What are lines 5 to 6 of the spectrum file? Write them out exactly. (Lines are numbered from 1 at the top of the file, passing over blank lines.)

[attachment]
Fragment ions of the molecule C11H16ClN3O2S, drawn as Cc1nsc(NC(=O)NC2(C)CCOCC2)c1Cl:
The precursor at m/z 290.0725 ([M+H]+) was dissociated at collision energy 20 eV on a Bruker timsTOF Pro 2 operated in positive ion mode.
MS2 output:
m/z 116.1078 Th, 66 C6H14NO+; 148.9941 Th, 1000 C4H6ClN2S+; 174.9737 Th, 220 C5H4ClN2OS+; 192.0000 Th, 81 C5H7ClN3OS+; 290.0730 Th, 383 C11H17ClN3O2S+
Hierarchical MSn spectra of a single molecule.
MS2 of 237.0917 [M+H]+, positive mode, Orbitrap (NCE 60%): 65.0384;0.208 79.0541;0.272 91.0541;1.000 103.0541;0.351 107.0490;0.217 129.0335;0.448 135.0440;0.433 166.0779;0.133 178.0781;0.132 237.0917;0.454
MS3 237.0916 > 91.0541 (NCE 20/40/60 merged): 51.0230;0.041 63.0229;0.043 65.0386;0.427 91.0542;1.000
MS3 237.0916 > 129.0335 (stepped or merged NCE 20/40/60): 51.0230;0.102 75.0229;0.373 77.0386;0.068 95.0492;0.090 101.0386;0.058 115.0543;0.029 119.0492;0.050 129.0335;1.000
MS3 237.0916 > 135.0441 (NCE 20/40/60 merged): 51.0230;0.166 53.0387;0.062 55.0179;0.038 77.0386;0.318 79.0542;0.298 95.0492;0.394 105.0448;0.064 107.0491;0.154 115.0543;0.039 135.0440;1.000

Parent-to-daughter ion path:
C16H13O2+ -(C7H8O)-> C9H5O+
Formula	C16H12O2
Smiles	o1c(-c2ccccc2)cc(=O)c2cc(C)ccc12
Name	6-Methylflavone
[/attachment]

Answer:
Hierarchical MSn spectra of a single molecule.
MS2 of 237.0917 [M+H]+, positive mode, Orbitrap (NCE 60%): 65.0384;0.208 79.0541;0.272 91.0541;1.000 103.0541;0.351 107.0490;0.217 129.0335;0.448 135.0440;0.433 166.0779;0.133 178.0781;0.132 237.0917;0.454